Alarming News: I like Morgan Freeberg. A lot.
Anti-Idiotarian Rottweiler: We were following a trackback and thinking "hmmm... this is a bloody excellent post!", and then we realized that it was just part III of, well, three...Damn. I wish I'd written those.
Anti-Idiotarian Rottweiler: ...I just remembered that I found a new blog a short while ago, House of Eratosthenes, that I really like. I like his common sense approach and his curiosity when it comes to why people believe what they believe rather than just what they believe.
Brutally Honest: Morgan Freeberg is an intriguing guy...[he] asks great questions and answers others with style, flair, reason and wit. On the blogroll he goes. Make him a part of your regular blogospheric reading. I certainly will.
Brutally Honest: Morgan Freeberg is brilliant.
Common Sense Junction: Misha @ Anti-Idiotarian never ceases to amaze me. He keeps finding other good blogs. I went over to A.I. this morning for my daily Misha fix and he had found this guy named Morgan Freeberg in Fair Oaks, California, that has a blog, House of Eratosthenes. Freeberg says its "The Blog That Nobody Reads" but it may now become the blog that everybody reads.
Jaded Haven: Good God, Morgan, you cover a topic from front to back with a screwy thoroughness I find mind boggling. I'm in awe of your thought proccesses, my friend, you're an exceptional talent. You start by throwing in the kitchen sink, tie in someone's syphilitic uncle, bend around a rip tide of brilliance and bring it all home in a neat, diamond dripping package of an exceptionally readable moment of damn fine wordsmithing. I love reading you.
Mein Blogovault: Make "the Blog that No One Reads" one of your daily reads.
Philmon: When Morgan meanders, stick with him - he's got a point and it'll be worth it in the end. He's not a hit-and-run snarky quip kind of guy. The pieces all fall into place like tumblers in a lock and bang! He's opened a cognative door for you.
Rightlinx: Morgan at House of Eratosthenes is one of the best writers out there. I read him nearly every day because he manages to provide an interesting perspective, even though I don't always agree.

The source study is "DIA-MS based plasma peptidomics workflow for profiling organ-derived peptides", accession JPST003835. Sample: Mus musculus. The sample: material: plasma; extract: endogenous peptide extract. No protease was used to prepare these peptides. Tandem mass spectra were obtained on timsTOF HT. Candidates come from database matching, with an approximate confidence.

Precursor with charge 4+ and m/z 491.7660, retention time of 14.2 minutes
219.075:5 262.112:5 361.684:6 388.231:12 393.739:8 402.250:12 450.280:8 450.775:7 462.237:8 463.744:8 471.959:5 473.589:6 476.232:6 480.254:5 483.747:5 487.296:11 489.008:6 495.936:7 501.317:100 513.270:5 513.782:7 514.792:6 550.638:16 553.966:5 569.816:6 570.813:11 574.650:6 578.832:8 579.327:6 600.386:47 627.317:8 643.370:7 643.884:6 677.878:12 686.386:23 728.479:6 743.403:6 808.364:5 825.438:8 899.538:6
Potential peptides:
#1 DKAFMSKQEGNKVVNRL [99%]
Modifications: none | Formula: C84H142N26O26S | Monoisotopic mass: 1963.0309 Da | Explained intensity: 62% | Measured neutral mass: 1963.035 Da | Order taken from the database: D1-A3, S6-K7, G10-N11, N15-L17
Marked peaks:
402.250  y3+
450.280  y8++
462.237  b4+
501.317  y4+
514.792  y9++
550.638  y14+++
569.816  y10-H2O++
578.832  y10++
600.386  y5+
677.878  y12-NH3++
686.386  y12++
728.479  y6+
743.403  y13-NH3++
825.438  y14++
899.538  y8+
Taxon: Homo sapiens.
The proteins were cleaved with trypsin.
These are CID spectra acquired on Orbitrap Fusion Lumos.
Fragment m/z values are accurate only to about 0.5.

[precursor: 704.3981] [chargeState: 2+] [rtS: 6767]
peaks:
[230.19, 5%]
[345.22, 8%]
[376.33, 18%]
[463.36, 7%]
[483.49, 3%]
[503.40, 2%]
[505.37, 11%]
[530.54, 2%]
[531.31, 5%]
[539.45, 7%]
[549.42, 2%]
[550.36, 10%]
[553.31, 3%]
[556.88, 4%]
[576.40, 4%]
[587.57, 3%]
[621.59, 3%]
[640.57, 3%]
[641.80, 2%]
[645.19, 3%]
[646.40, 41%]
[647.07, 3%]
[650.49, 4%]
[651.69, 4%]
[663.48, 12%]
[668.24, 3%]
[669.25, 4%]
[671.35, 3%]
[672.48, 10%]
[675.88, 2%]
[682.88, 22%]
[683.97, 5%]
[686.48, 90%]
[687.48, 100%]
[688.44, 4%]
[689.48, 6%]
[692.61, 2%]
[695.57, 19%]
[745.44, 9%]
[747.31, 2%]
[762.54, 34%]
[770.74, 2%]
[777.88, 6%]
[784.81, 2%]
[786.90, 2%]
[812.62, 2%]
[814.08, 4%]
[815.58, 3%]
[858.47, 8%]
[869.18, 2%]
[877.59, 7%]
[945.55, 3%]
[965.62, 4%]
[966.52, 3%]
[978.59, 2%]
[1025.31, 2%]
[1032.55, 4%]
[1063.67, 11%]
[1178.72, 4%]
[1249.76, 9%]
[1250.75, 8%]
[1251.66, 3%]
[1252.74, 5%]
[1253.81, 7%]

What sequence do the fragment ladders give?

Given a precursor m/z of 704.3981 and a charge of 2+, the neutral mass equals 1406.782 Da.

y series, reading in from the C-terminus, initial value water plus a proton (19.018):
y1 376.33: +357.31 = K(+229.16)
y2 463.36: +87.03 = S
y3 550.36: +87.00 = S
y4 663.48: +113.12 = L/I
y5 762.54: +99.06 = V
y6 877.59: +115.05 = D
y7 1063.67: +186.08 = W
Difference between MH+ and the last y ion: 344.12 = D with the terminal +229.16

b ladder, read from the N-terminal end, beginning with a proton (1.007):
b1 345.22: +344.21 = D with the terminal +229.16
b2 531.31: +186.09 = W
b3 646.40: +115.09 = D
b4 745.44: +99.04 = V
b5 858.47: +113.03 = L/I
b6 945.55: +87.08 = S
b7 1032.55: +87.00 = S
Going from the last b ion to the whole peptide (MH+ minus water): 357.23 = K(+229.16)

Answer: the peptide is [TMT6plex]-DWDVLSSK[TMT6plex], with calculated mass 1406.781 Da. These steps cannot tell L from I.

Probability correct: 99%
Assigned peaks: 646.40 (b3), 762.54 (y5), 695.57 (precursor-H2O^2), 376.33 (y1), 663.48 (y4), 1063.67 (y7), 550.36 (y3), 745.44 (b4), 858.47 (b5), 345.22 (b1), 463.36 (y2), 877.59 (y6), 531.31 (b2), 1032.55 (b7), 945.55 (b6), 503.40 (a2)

Poetic Justice: Cletus! Ah gots a laiv one fer yew...
Sonic Charmer does his best to help Matt Yglesias understand the ultimate in economic models, which is Model Zero: reality. Yglesias is upset with the final sign-off from “A Short Lesson About the History of US Employment”, which is
Once again, we are not as wealthy as we thought we were. And there really is a significant structural component behind today’s sluggish labor market.
…leading to higher unemployment.
Paraphrasing Yglesias’ response: Yes, it’s all true, we’re not as wealthy as we thought and yes, the labor market is sluggish, but…blah blah blah demand-side blah blah blah reserve wage blah blah blah shouldn’t be happening blah blah blah China.
Imagine a reverse situation. A town full of working-class people sees its unemployment rate suddenly shoot up from 11 percent to 27 percent. Concurrently, it turns out that the town’s residents were much wealthier than they thought they were—each one of them actually had a check for $1 million sitting in their pockets. We might say it’s pretty clear what’s happened here. These folks are wealthier than they thought they were so they raised their reserve wage. But then suppose it turns out the checks were fraudulent and they all bounce. The reserve wage should fall and joblessness should decline. That it seems to me is the supply-side story about the relationship between wealth and employment.
It’s certainly not systematically true that richer countries have low unemployment rates—if that were right the United States would have less unemployment than Germany, and Chinese unemployment would be through the roof.
Giddyap, reality; whoa, reality. You shouldn’t be headed that way, go here instead. Scott Summers agrees with every word, evidently with some enthusiasm…and I’m not sure how, let alone why. It’s like applauding Phlogiston theory, is it not?
It seems there are two things going on here. One, this notion of “sticky” wages, which I understand to mean a negotiated price for labor that is resistant to change, for whatever reason, therefore it can have a disruptive effect on the supply/demand signals communicated within a free market. Seems to me to be a simple concept: The compensation is frozen, or “stuck,” but the commitment is not, thus the entire deal becomes a take-it-or-leave-it. Firm price, no haggling, do you want it or not? So, not. That’s what I’m getting out of Sonic’s ten-step “help” for Mr. Yglesias. And the other thing is: Reality is upsetting the theory, so out comes the blah blah blah, and the reality must yield. Why, how dare it.
It’s a form of Red Dot Science, these left-wing liberal economics. Let’s all just close our eyes and wish with all our might, as hard as we can. We can beat this sluggish employment!